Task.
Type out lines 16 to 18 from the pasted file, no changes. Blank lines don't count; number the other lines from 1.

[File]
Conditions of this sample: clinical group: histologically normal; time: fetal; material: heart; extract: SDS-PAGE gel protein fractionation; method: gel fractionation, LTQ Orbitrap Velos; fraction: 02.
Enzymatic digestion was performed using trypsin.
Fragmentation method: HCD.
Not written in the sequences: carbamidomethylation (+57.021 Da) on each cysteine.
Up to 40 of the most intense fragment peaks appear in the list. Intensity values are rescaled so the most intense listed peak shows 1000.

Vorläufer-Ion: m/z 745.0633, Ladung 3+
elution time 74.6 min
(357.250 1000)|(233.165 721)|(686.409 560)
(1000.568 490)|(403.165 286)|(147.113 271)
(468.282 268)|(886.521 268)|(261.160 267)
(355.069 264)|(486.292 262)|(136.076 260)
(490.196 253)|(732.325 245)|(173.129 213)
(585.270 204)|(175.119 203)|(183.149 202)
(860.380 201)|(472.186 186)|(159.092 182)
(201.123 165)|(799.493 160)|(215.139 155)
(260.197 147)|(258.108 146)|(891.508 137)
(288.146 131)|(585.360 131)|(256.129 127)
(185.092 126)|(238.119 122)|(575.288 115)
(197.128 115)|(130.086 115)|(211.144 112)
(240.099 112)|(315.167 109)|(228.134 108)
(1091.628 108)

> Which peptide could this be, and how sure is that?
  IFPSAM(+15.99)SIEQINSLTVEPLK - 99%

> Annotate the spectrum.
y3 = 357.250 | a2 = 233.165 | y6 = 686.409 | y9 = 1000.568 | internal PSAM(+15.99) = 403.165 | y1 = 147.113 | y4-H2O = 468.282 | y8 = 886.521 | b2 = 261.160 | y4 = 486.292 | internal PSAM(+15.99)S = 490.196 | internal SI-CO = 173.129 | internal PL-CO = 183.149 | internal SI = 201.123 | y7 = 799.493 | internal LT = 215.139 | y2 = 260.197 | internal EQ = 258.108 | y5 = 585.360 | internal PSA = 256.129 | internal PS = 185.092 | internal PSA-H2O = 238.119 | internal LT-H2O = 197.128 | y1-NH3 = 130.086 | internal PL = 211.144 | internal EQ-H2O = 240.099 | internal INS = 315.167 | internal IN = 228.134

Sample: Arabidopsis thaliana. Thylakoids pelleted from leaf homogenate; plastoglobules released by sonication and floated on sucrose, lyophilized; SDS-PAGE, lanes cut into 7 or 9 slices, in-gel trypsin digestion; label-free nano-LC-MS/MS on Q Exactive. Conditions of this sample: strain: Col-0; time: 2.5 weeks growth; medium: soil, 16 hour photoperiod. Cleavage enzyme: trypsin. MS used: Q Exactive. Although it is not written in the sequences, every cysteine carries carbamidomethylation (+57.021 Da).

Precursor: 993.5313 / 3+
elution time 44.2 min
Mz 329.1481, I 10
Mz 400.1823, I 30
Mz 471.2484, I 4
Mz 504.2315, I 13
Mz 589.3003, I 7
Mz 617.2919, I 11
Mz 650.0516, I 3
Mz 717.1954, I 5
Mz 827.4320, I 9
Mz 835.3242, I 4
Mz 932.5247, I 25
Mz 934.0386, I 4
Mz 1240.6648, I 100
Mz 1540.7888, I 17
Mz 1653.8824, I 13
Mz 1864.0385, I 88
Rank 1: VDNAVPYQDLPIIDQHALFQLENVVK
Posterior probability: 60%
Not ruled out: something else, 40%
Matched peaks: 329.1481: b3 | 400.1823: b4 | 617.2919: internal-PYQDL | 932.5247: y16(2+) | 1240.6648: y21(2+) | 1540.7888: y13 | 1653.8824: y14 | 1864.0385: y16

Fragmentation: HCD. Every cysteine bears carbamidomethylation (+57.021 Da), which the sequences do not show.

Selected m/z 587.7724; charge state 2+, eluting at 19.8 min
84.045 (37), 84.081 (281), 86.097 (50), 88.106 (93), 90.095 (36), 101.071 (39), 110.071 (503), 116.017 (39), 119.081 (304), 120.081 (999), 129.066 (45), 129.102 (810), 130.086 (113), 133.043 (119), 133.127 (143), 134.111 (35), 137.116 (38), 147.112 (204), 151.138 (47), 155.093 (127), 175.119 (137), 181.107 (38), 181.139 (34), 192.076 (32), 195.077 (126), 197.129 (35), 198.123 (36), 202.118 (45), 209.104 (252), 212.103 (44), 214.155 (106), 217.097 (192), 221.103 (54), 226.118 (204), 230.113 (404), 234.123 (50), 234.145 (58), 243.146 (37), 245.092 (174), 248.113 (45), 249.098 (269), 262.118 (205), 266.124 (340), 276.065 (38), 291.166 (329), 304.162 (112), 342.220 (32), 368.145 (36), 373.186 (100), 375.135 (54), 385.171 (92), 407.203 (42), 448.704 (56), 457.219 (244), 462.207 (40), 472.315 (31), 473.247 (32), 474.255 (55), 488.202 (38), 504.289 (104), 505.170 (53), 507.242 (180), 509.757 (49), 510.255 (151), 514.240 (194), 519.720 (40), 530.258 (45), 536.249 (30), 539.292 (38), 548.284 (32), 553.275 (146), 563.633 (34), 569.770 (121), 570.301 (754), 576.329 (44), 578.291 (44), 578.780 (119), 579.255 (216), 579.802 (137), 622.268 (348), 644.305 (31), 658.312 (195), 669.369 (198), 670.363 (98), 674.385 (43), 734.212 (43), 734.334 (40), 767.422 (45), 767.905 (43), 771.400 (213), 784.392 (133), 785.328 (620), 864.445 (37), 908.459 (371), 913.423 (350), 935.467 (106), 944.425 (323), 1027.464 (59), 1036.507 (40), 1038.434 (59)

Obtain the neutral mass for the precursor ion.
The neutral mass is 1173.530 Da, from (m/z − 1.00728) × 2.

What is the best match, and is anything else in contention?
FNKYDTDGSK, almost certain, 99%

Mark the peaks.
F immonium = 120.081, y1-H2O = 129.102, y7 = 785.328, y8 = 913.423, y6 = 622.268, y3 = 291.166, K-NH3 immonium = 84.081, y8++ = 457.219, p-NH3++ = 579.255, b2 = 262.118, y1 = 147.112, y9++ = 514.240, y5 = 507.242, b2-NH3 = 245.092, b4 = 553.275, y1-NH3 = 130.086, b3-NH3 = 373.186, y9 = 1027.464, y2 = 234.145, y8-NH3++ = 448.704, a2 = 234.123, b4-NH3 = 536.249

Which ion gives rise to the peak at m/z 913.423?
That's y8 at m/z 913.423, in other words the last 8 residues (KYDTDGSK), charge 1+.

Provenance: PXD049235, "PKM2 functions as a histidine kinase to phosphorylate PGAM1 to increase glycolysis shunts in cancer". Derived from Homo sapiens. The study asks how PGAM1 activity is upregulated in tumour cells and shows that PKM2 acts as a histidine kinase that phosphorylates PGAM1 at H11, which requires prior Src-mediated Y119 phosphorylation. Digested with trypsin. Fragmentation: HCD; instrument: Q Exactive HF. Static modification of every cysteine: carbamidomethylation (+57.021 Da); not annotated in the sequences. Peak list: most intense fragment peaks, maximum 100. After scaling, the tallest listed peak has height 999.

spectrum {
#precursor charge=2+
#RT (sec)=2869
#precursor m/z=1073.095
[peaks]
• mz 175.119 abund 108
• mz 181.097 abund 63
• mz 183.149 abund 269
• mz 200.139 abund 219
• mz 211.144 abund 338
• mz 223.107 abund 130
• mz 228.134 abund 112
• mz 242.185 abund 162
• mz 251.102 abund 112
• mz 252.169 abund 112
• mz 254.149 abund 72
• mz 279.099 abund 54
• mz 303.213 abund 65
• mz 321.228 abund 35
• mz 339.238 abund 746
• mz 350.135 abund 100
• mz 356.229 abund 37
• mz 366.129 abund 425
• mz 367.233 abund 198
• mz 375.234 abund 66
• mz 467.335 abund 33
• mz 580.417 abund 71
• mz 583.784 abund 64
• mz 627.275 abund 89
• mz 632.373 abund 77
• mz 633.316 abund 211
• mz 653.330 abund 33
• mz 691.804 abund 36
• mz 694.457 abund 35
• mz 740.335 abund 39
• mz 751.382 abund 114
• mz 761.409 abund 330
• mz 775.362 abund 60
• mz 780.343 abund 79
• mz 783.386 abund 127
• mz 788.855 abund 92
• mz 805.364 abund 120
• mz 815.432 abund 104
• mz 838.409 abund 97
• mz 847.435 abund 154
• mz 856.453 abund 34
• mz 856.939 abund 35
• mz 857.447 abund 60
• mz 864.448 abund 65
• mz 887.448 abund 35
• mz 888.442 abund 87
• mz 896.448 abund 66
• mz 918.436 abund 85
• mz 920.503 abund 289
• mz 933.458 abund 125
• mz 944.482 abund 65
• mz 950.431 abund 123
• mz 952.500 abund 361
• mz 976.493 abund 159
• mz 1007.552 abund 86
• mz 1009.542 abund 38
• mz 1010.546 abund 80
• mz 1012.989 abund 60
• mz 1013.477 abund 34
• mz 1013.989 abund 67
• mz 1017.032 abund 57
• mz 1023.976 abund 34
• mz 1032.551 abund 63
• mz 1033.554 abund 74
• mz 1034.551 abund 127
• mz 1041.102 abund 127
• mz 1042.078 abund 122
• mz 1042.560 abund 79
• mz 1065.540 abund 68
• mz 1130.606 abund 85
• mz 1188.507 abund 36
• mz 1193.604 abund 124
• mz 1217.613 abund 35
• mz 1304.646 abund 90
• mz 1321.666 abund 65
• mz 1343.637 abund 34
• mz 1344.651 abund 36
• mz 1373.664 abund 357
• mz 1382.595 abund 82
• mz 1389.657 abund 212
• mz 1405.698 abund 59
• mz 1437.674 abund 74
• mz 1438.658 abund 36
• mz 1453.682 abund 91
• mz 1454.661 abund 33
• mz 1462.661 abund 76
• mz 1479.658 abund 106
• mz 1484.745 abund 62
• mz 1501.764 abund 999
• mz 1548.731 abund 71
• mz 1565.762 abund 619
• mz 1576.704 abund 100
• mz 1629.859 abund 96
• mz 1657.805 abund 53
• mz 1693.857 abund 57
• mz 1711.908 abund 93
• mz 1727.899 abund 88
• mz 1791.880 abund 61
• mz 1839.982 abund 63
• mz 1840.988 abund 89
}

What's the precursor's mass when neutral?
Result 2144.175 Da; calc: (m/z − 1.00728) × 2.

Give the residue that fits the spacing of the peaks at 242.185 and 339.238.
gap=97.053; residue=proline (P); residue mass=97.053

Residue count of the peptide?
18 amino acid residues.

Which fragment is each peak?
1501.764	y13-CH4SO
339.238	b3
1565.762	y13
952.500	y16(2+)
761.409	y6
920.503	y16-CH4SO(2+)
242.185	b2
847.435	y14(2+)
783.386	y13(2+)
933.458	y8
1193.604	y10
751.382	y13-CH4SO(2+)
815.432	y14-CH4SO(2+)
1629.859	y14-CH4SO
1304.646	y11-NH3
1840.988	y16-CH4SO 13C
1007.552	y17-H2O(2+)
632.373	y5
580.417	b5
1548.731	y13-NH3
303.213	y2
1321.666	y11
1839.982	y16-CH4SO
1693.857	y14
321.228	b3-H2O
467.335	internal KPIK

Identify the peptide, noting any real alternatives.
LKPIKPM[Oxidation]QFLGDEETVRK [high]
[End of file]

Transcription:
(260.197 147)|(258.108 146)|(891.508 137)
(288.146 131)|(585.360 131)|(256.129 127)
(185.092 126)|(238.119 122)|(575.288 115)